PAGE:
Preservation Farms


We live in a rapidly decaying world. From global warming and depletion of the ozone; deforestation, fouled air and water and species extinction; the absence of coherent political leadership and the decay of whole societies in general, the human species is confronting a slew of hugely complex issues. In our incessant quest for food, shelter and the raw materials necessary to maintain our modern economies and lifestyles, our short-term interests are supported at the expense of the long-term viability of our planet. One of the challenges of our day is to discover and develop industries, economies and even living patterns that minimize the effects of our presence on Earth.

Responsible business enterprises should incorporate the use of appropriate technologies that are environmentally non-destructive, incorporates locally available raw materials, is economically and environmentally sustainable, and is not dehumanizing or degrading to the people who use it. Butterfly farming fits all of these characteristics of an appropriate technology. Butterfly farming is an alternative and progressive endeavour with respect to impact on the immediate surroundings to which we and other living organisms depend. In contrast to traditional farming methods in tropical countries which require the clear cutting of natural habitats, butterfly farming is dependent upon the native vegetation. Farms plant a number of native plants in and around the farm which act as a reliable food source for the larvae. Therefore, butterfly farming has an inherent mutual relationship with native plants and the habitats which they create.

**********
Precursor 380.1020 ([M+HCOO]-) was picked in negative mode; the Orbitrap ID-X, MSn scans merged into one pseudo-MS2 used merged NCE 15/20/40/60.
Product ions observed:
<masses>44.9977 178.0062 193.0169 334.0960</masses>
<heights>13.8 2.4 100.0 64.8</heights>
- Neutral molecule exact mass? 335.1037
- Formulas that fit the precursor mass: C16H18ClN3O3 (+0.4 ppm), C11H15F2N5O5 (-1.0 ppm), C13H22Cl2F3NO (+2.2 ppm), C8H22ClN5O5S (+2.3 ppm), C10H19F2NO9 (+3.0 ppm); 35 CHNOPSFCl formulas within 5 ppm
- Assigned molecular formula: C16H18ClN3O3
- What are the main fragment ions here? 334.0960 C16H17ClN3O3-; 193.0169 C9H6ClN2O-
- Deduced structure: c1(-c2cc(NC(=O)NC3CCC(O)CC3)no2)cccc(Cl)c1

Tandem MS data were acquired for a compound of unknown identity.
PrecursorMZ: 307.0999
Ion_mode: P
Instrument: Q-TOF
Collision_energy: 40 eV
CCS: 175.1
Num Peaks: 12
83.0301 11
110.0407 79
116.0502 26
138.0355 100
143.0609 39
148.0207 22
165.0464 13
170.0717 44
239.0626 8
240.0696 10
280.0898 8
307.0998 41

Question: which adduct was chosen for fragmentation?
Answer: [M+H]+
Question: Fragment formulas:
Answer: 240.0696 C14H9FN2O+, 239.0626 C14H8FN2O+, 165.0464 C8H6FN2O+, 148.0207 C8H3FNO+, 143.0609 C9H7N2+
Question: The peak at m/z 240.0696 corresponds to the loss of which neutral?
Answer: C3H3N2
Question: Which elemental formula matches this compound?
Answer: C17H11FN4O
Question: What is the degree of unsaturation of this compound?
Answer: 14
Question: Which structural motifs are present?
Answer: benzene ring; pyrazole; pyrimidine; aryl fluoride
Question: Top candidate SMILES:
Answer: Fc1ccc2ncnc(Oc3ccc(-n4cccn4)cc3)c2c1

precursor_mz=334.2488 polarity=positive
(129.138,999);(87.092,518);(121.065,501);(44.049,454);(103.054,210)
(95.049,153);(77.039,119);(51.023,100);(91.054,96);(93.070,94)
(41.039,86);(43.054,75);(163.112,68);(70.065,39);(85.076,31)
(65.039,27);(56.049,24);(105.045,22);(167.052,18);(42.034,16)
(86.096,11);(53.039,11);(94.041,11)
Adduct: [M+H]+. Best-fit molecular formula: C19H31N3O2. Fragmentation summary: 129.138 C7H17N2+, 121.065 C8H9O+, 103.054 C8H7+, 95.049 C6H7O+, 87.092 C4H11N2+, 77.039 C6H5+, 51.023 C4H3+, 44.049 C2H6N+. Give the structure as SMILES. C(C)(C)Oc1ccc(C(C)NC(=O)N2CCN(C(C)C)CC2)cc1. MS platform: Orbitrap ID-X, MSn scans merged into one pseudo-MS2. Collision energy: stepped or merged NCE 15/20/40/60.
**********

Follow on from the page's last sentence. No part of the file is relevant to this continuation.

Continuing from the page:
Butterfly farming also contributes to other favourable factors. These would include the generation of rural employment, thereby supporting the rural economy and stemming rural to urban migratory patterns. If placed near a forest, such as a national park, the local human population would not only benefit economically from the park's existence, but would have a stake in the park´s integrity and survival. Butterflies generate foreign exchange income for hard currency starved economies. Also in favour of butterfly farming is that it is aesthetically beautiful. Not only is the operation non-obtrusive, but it can contribute intellectual stimulation and aesthetic value to the communities it’s undertaken.

Farms collect female butterflies, caught from the wild or from captive bred stock, are released to fly freely within large enclosed structures that house the required host plants. A fresh female can typically lay upwards of a hundred eggs.The collected ovae are carefully nurtured in each stage from ovae, caterpillar, to butterfly. Butterfly farming requires preparation, attention to detail, and cleanliness to increase their survival. In the wild, butterflies may expect to enjoy a 2% survival rate between ova and adult. The 98% that perish along the way may be devoured by prey, succumb to virus or diseases or not be able subsist if the climatic conditions are not right. 

By isolating the butterflies from Mother Nature´s biological controls, farms may raise the survival rate from 5% to as high as 80%.